FN37. See FTC v. Warner Communications, supra at 1161, citing Coastal States, supra at 866.

FN38. Id.

FN39. See Mead Data Central, Inc. v. United States Dep’t of the Air Force, 533 F.2d 242, 257 (D.C. Cir. 1977).

37. With respect to the burden of assertion and the formal requirements cited by Claimant for proper assertion, the Tribunal recognizes a general consensus in the case law that the head of the agency controlling the information must assert the privilege after review and analysis of the document. [FN4O] Recognizing the conflicting goals of this burden—that a sufficiently senior official perform the analysis and weighing of the assertion of the privilege, but that such official must devote substantial time and effort to gain personal knowledge of each document—and given that the formalities of U.S. practice are neither directly applicable or necessarily appropriate to arbitration, the Tribunal, absent extraordinary circumstances, will accept an assertion of the privilege from an official, at the assistant secretary or deputy secretary level, controlling the information if he/she is equally or more familiar with the information, rather than an agency head.

FN40. See Branch v. Phillips Petroleum Company v. E.E.O.C., 638 F.2d 873, 882 (5th Cir. 1981); see also Walker v. NCNB National Bank of Florida, 810 F.Supp. 11, 13 (D.D.C. 1993).

227.
With these principles in mind, the Tribunal established a procedure identical to that proposed above. With respect to the detailed explanation of the basis in the document necessary for the assertion of the deliberative process privilege, the Tribunal foresaw that the following completed statement in a privilege log, absent extraordinary circumstances, usually would suffice to assert the privilege:

The document, dated_, was prepared in order to assist an agency decisionmaker, _ (name), _ (position) in arriving at a _ (a specific decision)."573

The certifying official also was to state that: (i) the basis of assertion of the privilege had not been incorporated into a final agency decision, and (ii) he/she believed, in good faith, that the harm of disclosure would overcome the value of production of the document to Arbitration. Finally, Respondent was to specify if factual information that could be segregated had been so removed and produced.

228.
Included with the procedures outlined in the November 17 Decision was a timetable specifying the dates upon which each of the procedures was to be completed. This timetable was intentionally drawn up with short time periods so as to preserve the possibility of the Tribunal holding a hearing in this matter before the end of 2006. Although both Parties worked in good faith to meet the Tribunal’s deadlines, they had difficulty in meeting this aggressive timetable. In an effort to satisfy the requirements and deadlines outlined by the Tribunal in its November 17 Decision, the Parties provided each other and the Tribunal with numerous amended privilege logs, clarifications of objections to claims of privilege, and further explanation in support of assertions of privilege, during the period of December 1, 2005 to January 26, 2006.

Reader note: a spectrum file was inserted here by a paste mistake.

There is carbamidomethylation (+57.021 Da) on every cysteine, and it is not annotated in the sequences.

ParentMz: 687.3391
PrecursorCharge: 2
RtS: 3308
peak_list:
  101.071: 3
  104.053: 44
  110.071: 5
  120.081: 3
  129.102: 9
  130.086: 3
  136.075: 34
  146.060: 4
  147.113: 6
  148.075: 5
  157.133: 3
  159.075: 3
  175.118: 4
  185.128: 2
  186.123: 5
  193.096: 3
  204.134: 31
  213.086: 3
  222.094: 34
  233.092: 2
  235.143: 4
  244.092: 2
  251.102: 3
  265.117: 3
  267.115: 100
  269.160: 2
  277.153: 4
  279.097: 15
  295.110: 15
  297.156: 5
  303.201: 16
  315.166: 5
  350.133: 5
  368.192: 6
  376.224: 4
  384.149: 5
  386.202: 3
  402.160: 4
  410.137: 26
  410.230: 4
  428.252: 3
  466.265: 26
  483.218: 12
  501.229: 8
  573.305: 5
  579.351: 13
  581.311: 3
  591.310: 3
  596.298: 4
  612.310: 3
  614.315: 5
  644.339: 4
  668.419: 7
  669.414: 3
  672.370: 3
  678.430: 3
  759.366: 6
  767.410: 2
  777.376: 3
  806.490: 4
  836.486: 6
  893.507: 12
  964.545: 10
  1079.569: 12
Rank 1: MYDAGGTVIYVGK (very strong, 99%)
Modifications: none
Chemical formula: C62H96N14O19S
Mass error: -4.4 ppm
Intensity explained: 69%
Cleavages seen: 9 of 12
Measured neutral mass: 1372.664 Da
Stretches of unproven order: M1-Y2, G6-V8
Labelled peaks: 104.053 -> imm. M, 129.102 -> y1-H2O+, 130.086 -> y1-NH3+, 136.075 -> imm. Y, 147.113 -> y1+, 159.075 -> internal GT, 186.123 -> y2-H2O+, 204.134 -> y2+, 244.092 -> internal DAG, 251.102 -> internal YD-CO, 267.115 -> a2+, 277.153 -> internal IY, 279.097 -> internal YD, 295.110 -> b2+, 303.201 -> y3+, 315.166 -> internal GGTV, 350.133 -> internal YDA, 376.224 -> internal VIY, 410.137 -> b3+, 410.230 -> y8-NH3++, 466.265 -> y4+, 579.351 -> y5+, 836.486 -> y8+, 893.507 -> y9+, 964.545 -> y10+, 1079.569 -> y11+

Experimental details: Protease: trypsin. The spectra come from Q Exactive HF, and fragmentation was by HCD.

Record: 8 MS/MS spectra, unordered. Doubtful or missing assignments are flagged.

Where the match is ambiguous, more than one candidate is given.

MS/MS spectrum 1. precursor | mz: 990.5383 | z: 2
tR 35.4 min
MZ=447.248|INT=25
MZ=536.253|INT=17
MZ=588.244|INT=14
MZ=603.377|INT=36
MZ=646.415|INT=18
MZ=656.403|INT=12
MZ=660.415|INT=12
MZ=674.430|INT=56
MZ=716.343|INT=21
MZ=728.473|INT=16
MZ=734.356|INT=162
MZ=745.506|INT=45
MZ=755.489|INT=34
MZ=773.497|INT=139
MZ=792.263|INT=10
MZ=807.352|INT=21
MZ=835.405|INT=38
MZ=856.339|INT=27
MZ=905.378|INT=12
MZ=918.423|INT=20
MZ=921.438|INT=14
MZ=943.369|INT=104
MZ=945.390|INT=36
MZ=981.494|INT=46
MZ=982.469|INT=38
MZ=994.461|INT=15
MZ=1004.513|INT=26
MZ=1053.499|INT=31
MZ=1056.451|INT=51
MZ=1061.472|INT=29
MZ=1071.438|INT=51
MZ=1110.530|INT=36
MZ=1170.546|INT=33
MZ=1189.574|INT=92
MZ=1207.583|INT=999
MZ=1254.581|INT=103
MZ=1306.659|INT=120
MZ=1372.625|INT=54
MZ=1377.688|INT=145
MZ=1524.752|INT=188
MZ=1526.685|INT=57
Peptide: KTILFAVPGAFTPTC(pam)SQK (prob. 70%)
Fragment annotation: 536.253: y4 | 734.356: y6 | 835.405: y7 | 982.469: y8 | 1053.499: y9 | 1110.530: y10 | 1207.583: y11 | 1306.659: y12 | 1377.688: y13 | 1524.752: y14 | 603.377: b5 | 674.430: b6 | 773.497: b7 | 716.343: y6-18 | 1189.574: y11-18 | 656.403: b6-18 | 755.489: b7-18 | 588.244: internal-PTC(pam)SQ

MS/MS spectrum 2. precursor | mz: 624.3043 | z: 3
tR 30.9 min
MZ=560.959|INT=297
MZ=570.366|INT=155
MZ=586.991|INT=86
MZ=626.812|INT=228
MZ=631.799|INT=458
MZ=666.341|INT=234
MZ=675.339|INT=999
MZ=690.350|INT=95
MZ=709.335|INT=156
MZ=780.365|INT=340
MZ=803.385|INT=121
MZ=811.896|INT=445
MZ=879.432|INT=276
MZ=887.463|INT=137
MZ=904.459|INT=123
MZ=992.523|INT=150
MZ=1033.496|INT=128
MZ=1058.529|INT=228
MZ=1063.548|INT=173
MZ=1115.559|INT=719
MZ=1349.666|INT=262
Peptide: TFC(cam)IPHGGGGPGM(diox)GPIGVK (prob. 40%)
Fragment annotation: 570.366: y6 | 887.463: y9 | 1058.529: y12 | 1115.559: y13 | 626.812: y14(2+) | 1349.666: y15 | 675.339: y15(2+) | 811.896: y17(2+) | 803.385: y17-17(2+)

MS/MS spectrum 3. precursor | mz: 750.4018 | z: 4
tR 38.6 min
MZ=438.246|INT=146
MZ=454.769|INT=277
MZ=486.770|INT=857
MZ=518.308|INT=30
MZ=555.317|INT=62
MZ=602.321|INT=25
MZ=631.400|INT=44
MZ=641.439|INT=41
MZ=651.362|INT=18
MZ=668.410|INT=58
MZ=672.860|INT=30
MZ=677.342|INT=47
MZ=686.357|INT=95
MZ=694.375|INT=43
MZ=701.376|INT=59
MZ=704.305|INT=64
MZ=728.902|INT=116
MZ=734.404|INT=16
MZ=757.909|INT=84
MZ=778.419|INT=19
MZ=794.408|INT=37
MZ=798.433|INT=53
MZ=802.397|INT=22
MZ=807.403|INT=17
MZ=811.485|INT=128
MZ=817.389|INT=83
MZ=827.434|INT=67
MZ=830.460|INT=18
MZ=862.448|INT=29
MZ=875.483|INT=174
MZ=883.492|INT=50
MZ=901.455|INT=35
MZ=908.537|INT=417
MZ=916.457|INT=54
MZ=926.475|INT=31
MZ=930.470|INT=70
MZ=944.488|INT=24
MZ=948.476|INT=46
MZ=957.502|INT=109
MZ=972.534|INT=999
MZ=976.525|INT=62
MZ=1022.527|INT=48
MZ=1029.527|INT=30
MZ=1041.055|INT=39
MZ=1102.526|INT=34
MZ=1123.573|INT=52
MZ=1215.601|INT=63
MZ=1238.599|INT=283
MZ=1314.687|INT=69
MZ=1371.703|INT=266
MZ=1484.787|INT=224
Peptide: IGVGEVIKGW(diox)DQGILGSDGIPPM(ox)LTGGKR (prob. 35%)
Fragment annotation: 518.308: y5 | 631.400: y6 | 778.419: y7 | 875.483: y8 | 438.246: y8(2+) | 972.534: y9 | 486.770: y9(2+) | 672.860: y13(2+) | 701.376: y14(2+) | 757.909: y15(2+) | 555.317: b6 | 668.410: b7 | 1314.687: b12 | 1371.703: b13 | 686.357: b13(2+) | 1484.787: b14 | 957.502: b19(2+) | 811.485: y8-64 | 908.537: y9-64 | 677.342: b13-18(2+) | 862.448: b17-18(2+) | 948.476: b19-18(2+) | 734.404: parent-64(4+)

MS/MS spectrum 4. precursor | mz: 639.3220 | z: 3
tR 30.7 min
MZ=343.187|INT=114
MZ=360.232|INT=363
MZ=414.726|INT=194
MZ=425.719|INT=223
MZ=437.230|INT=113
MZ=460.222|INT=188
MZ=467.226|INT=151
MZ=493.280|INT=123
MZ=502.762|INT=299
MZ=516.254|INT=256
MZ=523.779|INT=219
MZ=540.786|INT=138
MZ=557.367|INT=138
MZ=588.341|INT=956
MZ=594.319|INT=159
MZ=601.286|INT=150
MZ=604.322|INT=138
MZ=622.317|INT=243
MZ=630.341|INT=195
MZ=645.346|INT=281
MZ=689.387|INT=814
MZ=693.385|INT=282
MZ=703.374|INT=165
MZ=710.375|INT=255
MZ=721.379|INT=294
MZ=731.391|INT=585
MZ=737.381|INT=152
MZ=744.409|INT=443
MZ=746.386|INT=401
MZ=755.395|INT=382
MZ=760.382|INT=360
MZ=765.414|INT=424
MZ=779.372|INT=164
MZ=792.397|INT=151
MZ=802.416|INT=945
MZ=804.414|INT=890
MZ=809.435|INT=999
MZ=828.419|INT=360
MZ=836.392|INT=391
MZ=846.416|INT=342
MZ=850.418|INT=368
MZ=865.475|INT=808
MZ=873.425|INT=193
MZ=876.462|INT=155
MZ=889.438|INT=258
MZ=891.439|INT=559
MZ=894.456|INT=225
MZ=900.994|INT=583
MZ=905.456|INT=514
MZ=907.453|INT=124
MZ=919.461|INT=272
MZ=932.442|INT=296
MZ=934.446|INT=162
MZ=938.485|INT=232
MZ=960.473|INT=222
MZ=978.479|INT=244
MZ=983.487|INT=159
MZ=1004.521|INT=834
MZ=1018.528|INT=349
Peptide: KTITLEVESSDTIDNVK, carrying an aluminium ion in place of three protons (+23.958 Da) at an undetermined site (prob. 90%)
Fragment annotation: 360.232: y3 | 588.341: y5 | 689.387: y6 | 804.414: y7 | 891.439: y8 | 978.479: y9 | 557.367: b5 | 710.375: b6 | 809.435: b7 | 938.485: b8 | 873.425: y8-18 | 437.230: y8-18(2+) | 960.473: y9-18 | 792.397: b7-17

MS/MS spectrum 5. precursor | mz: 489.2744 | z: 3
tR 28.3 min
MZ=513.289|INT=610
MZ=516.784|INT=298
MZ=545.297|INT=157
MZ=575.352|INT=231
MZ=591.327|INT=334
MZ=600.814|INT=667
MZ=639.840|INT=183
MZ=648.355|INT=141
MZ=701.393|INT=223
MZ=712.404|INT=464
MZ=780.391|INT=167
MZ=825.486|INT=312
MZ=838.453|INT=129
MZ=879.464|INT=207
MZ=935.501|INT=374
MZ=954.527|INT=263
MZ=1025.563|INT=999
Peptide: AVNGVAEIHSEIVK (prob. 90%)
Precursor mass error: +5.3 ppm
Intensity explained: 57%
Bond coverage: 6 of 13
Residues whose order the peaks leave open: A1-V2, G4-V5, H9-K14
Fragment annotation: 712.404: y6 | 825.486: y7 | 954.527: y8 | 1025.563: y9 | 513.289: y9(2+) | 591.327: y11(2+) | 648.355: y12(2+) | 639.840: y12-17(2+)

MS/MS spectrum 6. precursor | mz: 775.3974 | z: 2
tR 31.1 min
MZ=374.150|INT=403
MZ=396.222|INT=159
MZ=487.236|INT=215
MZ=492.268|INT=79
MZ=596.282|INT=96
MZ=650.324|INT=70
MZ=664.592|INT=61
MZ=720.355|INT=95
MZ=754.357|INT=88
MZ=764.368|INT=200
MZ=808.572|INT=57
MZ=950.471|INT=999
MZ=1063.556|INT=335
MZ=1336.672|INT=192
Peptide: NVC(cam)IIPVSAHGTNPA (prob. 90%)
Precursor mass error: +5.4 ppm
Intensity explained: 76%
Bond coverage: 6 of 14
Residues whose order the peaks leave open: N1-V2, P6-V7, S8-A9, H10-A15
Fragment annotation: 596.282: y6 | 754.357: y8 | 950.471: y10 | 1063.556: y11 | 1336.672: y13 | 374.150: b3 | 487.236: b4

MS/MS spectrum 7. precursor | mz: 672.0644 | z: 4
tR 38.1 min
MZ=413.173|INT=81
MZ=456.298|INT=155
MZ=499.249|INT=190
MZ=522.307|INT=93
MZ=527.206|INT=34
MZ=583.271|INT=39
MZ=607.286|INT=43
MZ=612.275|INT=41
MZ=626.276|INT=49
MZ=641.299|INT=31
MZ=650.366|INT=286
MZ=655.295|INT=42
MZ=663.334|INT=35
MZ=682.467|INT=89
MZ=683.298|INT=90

229.
On January 31, 2006, the Tribunal issued Procedural Order No. 8, outlining the steps it considered necessary to complete this process of asserting and challenging claims of privilege. The Tribunal viewed "the next - and hopefully final - step in the production process as being its examination of the validity of claims of privilege on a document-by-document basis, as informed by the privilege logs submitted by the withholding party and the challenges raised by the requesting party." The Tribunal explained that, if its review of the privilege logs and corresponding challenges was insufficient to enable it to adequately determine the validity of all assertions of privilege, it would return to the Parties to discuss the process to be taken to complete this determination, including the possibility of the confidential review of individual documents by an independent special master. Finally, "[d]ue to the extensive nature of this document production process and the desire to have evidence available to the Parties prior to their memorial submissions," the Tribunal found the present arbitral schedule unsustainable and thus provided an amended arbitral schedule. In the amended schedule, the arbitral hearing was planned for March 26 to 30, 2007, with a possible extension to April 2 to 6, 2007, and interim submission dates also were adjusted.

3. Decision on Requests for Production of Documents and Challenges to Assertions of Privilege

230.
In accordance with Procedural Order No. 8, the Parties renewed their challenges to the documents remaining in dispute and submitted final arguments on March 1, 2006. Respondent renewed its challenges to six withheld documents, and Claimant continued to challenge the withholding of 159 documents.
231.
Based on the descriptions provided in the Parties’ privilege logs and supporting affidavits, and in the challenges, the Tribunal considered each request for production. On April 21, 2006, the Tribunal issued its Decision on Requests for Production of Documents and Challenges to Assertions of Privilege ("April 21 Decision") in which it decided on each request or, in some instances where a request required the weighing of the Parties’ interests, deferred decision.
232.
Prior to issuing its decisions with respect to each category of documents requested, the Tribunal made special note of the documents upon which it had deferred decision and explained the limits of those deferrals.